- SDMA is more reliable than creatinine in assessing kidney health and detection of disease.1-5
- Cases like Bess’s are common in our practices—an older patient experiencing muscle loss with age and decreased activity. Creatinine is a breakdown product of muscle, and as muscle mass decreases it will impact creatinine levels on chemistry evaluations. SDMA is not influenced by muscle mass and as such is more reliable in detecting kidney disease.4,5
- IRIS has recognized the medical importance of SDMA and has included it in its guidelines for diagnosing, staging, and treating CKD.
Bess was due for a routine annual wellness examination.
The owner reported that Bess was slowing down as she got older and was not eating as much as she used to. Her owner had not noticed any changes in drinking or urinating, though she is part of a multiple-cat household.
Bess showed some moderate periodontal disease, and other examination parameters were within normal limits. There was thinning of her muscle mass over her back, as commonly seen with older patients.
Complete blood count (CBC); chemistry panel, including the IDEXX SDMA Test and electrolytes; complete urinalysis; and total T4 were recommended. For Bess and patients her age with similar pet-owner observations, these tests are appropriate to build a good clinical picture alongside the physical examination.
- Bess showed an increased SDMA* and concurrent decrease in urine-concentrating ability with a urine specific gravity of 1.014. Her CBC, other chemistry panel indicators, and total T4 were otherwise within normal limits.
Possible next steps
- The increased SDMA signaled the need to investigate kidney health further. The appropriate next step is a complete urinalysis, which was performed already. The low urine specific gravity was further evidence of kidney health compromise.
- Diagnostic imaging can be of value to further evaluate the kidneys, to confirm kidney disease, and to help determine an underlying cause (e.g., evidence of infection or stone), and it should be considered in patients showing evidence of kidney disease.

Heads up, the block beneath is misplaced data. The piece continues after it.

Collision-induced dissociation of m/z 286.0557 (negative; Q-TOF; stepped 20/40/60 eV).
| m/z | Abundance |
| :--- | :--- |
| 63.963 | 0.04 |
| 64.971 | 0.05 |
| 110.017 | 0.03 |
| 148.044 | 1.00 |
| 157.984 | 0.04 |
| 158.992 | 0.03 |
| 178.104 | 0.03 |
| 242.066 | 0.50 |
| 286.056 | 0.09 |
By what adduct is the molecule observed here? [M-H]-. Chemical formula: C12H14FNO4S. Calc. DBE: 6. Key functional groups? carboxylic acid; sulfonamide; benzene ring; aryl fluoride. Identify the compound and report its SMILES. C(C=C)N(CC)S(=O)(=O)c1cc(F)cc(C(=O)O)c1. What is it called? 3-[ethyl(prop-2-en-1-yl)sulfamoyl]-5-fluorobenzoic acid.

- Blood pressure should be further evaluated in patients with kidney disease.
- Follow-up diagnostics 2 weeks later included radiographs, blood pressure measurement, and follow-up CBC, chemistry, and complete urinalysis along with a urine protein:creatinine (UPC) ratio.
- Results: Radiographs showed no evidence of stones, with kidneys smaller than normal size. The only abnormality on the laboratory results was an increased SDMA of 25 μg/dL, and urine specific gravity remained low at 1.016. She was normotensive with a blood pressure of 145 mm Hg. Her UPC ratio was normal at 0.1.
Following the International Renal Interest Society (IRIS) Chronic Kidney Disease (CKD) Staging Guidelines, these findings showed that Bess had IRIS CKD Stage 2 disease, substaged as normotensive and nonproteinuric. However, given that Bess’s SDMA result was 25 μg/dL, per the IRIS CKD Staging Guidelines, creatinine had underestimated the degree of Bess’s kidney dysfunction. Treatment recommendations for IRIS CKD Stage 3 disease should be considered.
IRIS CKD staging guidelines
- Nabity MB, Lees GE, Boggess M, et al. Symmetric dimethylarginine assay validation, stability, and evaluation as a marker for early detection of chronic kidney disease in dogs. J Vet Intern Med. 2015;29(4):1036–1044.
- Hall JA, Yerramilli M, Obare E, Yerramilli M, Jewell DE. Comparison of serum concentrations of symmetric dimethylarginine and creatinine as kidney function biomarkers in cats with chronic kidney disease. J Vet Intern Med. 2014;28(6):1676–1683.
- Hall JA, Yerramilli M, Obare E, Yerramilli M, Almes K, Jewell DE. Serum concentrations of symmetric dimethylarginine and creatinine in dogs with naturally occurring chronic kidney disease. J Vet Intern Med. 2016;30(3):794–802.
- Hall JA, Yerramilli M, Obare E, Yerramilli M, Yu S, Jewell DE. Comparison of serum concentrations of symmetric dimethylarginine and creatinine as kidney function biomarkers in healthy geriatric cats fed reduced protein foods enriched with fish oil, L-carnitine, and medium-chain triglycerides. Vet J. 2014;202(3):588–596.
- Hall JA, Yerramilli M, Obare E, Yerramilli M, Melendez LD, Jewell DE. Relationship between lean body mass and serum renal biomarkers in healthy dogs. J Vet Intern Med. 2015;29(3):808–814.